STOCKTON, Calif. –Sean Minderman learned to read between the lines – the lines separating tules from outer grass beds – en route to winning the EverStart Western Division event on the Cal Delta.
Like most, Minderman fished the Delta’s abundant shoreline vegetation. However, there was a particular configuration that proved most productive for him.
“There are tules on the bank, and then you have weeds,” Minderman said. “If you have a space between the two – that’s what you’re looking for. The males will move into those areas and make the nests, and then the females will move into those areas to feed or spawn.”
He began his campaign with a day-one weight of 22-14 that put him in ninth place. On day two, he sacked up 24-8 and climbed to second. Today, he added 20-15 – the day’s second largest catch – and tallied a three-day total of 68-5.
Minderman varied his baits throughout the event. On day one, he fished an unweighted Texas-rigged Senko, switched to flipping a Sweet Beaver on day two and threw the Senko and a drop-shot with an ox-blood Roboworm today.
In a field marked with some of the Delta’s top sticks, it was Minderman’s consistency that clearly made the difference. He was the event’s only angler to break 20 pounds on all three days. His catches included two legitimate toads – a 9-3 on day one and a 10-15 the next day.
“I don’t even know how to explain this,” Minderman said. “It was just like there was a light shining on me all week. With that (10-15), I was looking up there and thinking, ‘There’s a 6-pounder.’ Then, all of a sudden I hook it and as it’s swimming out of there; it looks like a beaver.”
With the Delta’s tidal fluctuations compounding the basics of daylight and wind dynamics, locating giant fish that are ready to go defines great fortune.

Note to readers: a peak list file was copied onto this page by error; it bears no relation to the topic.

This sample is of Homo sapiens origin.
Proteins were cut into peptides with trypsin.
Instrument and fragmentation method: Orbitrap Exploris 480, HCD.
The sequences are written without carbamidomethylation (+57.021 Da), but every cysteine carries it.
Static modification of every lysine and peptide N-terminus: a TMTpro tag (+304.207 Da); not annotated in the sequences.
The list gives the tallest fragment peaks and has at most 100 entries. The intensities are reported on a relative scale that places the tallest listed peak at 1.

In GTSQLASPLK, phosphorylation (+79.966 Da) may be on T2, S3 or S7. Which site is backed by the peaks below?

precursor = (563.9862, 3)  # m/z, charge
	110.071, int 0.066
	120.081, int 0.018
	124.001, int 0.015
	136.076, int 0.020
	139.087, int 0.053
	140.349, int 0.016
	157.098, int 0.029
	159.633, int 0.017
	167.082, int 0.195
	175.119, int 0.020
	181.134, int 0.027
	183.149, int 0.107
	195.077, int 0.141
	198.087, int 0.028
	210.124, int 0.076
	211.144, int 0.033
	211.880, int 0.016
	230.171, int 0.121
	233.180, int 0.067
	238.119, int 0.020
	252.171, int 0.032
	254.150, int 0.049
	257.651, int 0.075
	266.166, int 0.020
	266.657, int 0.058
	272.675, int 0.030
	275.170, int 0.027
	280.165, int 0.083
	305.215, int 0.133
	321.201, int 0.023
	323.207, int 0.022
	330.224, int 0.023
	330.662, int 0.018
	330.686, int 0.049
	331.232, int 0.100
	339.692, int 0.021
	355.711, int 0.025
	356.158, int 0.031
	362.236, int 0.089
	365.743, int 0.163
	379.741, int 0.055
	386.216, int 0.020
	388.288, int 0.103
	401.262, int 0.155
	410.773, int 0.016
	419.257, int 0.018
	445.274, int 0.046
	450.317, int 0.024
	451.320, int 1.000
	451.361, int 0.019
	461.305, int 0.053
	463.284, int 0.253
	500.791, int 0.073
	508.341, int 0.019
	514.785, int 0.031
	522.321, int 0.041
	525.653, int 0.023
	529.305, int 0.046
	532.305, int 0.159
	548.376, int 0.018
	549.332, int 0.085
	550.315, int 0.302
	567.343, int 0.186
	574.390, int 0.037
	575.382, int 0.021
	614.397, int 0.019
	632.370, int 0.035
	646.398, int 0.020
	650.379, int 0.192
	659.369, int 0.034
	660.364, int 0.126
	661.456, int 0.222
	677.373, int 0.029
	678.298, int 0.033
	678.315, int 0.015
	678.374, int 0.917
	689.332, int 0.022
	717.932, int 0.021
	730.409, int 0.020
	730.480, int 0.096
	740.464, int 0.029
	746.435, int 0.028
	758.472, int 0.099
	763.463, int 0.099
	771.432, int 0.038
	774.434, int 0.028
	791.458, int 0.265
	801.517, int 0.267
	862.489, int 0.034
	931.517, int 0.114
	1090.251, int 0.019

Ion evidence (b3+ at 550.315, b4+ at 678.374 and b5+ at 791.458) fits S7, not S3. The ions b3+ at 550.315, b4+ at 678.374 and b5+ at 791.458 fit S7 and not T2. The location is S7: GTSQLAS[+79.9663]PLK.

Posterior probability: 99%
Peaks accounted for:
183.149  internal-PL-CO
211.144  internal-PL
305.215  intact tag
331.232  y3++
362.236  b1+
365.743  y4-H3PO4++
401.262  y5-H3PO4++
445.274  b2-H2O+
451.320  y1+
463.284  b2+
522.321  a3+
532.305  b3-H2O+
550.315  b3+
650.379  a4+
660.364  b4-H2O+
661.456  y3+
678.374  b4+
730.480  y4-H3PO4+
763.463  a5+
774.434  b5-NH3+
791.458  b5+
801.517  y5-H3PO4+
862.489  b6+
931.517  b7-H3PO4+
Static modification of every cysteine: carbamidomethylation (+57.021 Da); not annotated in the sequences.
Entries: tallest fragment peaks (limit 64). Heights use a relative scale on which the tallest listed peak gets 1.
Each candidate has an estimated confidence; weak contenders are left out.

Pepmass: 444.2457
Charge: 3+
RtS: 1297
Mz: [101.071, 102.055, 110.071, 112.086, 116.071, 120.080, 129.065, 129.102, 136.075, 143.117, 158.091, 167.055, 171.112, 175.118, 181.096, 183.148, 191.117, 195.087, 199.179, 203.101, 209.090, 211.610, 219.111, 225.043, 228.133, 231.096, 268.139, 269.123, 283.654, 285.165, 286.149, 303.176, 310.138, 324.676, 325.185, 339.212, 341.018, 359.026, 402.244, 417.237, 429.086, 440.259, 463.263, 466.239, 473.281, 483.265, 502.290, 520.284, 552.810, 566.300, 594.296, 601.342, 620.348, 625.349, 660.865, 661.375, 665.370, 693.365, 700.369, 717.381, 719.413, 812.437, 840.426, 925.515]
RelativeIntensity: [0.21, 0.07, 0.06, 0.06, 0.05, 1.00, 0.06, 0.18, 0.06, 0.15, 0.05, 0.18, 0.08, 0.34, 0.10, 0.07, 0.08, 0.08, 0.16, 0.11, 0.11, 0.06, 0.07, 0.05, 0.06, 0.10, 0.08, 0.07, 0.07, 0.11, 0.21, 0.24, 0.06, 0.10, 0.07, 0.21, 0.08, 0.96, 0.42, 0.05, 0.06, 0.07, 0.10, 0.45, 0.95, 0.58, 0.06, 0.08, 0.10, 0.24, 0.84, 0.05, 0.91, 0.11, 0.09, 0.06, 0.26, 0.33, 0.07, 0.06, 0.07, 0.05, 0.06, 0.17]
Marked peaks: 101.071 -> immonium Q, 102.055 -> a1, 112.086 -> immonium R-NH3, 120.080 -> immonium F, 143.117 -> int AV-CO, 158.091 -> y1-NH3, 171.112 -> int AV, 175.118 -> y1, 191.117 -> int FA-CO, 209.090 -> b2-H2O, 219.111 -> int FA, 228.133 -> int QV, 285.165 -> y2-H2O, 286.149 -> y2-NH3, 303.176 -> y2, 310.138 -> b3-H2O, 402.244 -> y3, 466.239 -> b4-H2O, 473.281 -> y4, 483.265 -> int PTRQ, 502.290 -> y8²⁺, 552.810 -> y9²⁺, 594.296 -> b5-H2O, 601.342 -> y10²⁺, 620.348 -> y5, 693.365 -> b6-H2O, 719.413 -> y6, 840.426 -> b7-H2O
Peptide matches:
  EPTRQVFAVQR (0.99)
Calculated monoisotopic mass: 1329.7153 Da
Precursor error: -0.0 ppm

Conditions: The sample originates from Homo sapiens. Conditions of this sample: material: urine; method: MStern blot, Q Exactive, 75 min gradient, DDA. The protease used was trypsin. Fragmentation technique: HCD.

“Catching a fish like that, it’s about showing up where that fish has moved up. They are not up for very long. They’ll move up for maybe an hour or two, and then they’ll move off. Being there at the right time when they’re there, that’s half the battle. It’s a matter of finding those key areas and then trying to understand when they’ll move up and when the tide will be low enough for you to see them.
“I had an excellent week. I didn’t get the big ones today, but I got three solid fish.”
Wind-weary Weyer winds up second
After leading days one and two, Charlie Weyer of West Hills, Calif., slipped a notch to second place. He started off with a bang, bagging the largest catch of the tournament – a massive 32-pound, 9-ounce limit. On that day, Weyer had located an area where a large wave of big spawners had moved up to the bank, and he went to town, grabbing all he could.
A day later, the combination of higher morning tides and windier conditions made it tough to spot the fish, so he had to blind-cast at the likely areas. Unable to find the big bites on day two, Weyer weighed 16-12. Today, he added 16-8 and finished with 65-13.
“The wind definitely pushed all the fish back, and you just had to slow down,” Weyer said. “I drop-shotted all those fish and caught a couple of bed-fish. I worked several big ones, but I just couldn’t get them to bite.”